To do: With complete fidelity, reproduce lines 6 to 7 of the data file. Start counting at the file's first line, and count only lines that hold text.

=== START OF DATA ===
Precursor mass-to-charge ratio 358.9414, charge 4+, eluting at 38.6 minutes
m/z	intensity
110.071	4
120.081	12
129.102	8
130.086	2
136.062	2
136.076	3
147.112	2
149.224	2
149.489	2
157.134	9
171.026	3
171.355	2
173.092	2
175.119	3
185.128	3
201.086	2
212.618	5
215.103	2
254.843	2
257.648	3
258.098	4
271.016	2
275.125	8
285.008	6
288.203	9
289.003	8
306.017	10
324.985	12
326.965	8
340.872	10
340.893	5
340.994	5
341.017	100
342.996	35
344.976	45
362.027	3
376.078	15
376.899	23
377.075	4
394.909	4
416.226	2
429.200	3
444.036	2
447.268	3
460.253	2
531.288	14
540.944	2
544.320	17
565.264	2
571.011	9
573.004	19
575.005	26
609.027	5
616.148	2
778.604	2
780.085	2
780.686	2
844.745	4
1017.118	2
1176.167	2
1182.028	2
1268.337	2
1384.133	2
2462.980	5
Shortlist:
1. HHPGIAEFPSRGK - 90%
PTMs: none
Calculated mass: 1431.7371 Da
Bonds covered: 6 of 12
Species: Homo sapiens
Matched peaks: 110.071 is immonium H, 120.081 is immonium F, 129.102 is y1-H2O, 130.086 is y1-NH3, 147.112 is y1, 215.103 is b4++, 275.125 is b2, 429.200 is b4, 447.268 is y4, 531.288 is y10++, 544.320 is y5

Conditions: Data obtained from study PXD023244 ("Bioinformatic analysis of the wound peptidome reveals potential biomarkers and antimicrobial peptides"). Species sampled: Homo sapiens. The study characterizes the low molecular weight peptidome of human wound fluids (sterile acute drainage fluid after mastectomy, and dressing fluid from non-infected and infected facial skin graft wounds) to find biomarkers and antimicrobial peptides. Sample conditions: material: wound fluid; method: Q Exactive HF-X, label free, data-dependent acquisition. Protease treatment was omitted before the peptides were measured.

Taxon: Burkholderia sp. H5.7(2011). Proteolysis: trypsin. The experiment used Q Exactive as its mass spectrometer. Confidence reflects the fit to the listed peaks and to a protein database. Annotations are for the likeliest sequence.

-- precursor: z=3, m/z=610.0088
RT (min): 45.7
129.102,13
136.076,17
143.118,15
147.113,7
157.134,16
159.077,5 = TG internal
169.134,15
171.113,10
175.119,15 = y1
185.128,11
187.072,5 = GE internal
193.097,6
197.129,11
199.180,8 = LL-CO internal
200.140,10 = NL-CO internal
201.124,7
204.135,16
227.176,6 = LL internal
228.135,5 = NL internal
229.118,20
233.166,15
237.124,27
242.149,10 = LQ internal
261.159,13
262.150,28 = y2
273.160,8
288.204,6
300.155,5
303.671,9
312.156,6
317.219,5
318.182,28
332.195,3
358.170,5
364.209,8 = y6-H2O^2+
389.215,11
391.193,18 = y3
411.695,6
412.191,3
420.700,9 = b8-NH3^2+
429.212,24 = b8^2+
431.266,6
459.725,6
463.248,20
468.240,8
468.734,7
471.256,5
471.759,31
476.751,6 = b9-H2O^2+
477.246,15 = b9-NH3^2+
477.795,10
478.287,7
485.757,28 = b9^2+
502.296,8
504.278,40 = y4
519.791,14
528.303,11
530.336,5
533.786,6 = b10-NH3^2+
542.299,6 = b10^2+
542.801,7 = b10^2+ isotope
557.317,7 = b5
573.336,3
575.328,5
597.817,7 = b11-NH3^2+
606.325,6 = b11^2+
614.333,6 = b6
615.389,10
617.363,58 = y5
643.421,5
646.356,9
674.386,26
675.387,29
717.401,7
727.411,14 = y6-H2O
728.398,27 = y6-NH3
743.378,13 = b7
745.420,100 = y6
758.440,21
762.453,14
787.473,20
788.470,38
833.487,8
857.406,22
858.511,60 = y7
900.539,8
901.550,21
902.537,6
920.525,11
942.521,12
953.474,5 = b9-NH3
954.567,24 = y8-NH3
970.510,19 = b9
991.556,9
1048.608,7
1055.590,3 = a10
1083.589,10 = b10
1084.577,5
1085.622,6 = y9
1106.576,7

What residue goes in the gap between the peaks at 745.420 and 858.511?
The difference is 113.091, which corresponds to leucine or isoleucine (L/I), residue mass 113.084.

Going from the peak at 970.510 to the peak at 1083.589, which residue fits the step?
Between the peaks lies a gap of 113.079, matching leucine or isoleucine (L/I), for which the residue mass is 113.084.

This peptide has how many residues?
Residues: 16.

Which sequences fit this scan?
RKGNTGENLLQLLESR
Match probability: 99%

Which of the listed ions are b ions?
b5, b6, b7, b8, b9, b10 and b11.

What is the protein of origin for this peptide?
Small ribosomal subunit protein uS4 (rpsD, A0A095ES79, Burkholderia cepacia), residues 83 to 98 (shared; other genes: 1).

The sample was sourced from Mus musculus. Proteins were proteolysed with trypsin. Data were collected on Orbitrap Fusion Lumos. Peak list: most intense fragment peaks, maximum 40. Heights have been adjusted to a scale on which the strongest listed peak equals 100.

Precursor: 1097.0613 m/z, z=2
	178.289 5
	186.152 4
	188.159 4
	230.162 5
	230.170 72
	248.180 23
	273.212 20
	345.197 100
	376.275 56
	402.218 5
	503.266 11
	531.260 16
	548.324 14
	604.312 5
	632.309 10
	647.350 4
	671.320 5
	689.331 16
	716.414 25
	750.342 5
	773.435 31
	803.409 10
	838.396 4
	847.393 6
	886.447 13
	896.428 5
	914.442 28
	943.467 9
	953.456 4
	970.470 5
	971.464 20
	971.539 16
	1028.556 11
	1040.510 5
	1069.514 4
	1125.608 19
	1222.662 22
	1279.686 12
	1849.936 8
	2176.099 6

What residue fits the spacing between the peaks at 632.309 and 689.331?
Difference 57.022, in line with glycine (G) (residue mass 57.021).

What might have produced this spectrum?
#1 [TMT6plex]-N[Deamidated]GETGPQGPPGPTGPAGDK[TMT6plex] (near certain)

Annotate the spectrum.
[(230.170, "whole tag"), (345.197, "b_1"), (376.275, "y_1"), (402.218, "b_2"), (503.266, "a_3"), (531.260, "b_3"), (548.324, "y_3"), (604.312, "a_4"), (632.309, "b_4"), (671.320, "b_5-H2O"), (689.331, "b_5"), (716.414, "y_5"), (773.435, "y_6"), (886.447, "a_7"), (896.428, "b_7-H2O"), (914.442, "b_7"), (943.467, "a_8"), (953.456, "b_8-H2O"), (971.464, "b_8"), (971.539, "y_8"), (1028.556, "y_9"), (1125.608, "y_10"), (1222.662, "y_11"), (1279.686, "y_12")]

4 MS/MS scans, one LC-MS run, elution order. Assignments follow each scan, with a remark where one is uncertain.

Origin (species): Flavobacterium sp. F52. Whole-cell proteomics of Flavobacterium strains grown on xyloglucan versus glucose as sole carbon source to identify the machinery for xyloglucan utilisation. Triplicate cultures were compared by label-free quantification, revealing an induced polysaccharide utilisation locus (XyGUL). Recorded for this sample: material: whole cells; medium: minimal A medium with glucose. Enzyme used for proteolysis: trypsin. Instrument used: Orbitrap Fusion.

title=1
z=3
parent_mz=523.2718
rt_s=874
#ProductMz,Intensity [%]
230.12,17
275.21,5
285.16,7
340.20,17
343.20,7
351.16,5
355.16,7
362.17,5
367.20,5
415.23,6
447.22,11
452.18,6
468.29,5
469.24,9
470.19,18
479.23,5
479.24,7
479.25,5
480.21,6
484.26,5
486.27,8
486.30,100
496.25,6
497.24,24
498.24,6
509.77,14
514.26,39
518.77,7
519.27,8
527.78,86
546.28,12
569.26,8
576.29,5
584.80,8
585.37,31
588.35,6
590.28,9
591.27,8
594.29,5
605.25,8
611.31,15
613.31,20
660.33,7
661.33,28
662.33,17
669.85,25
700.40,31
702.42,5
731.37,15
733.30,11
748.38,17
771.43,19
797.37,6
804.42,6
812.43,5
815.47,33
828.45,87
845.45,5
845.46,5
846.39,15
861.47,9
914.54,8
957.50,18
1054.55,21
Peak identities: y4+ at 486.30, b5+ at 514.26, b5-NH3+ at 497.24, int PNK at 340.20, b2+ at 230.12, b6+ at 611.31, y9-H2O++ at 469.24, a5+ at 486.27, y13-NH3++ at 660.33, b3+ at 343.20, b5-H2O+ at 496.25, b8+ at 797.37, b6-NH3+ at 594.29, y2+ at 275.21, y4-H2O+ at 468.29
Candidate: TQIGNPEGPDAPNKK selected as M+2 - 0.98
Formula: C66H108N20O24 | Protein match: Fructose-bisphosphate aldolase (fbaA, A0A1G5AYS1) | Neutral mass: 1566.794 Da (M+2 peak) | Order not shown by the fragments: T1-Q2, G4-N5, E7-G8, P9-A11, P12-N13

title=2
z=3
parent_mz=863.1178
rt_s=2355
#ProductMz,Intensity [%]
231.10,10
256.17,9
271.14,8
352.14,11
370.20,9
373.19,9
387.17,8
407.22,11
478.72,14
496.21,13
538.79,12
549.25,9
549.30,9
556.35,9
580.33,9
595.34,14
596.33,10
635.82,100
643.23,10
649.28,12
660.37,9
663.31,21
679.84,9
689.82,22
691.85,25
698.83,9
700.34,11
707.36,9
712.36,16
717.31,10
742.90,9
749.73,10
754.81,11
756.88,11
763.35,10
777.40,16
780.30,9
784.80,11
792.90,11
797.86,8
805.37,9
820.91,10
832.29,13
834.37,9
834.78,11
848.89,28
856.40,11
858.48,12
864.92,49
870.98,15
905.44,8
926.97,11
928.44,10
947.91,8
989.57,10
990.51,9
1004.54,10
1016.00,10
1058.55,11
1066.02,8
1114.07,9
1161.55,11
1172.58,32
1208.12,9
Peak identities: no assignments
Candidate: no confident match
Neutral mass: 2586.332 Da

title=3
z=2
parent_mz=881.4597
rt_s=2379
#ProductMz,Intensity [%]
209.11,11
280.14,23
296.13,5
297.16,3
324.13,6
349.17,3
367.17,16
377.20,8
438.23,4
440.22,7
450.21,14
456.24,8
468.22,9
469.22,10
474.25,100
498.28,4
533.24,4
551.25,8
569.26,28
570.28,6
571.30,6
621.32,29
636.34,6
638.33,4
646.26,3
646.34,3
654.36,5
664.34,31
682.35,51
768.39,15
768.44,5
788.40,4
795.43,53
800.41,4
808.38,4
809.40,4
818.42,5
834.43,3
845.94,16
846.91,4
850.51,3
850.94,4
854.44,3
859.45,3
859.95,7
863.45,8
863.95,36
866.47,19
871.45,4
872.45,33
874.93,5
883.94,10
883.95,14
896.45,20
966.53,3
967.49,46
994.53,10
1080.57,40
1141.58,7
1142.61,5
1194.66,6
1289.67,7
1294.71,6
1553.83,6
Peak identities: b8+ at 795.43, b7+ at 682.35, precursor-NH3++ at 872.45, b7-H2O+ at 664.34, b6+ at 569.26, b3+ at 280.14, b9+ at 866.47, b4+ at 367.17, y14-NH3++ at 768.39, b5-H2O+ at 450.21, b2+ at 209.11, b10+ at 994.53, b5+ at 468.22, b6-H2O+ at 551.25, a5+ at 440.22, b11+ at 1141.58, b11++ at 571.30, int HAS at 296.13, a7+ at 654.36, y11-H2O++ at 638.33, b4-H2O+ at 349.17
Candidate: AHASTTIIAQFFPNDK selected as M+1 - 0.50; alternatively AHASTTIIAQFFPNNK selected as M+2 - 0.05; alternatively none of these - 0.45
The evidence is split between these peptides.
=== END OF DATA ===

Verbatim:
130.086	2
136.062	2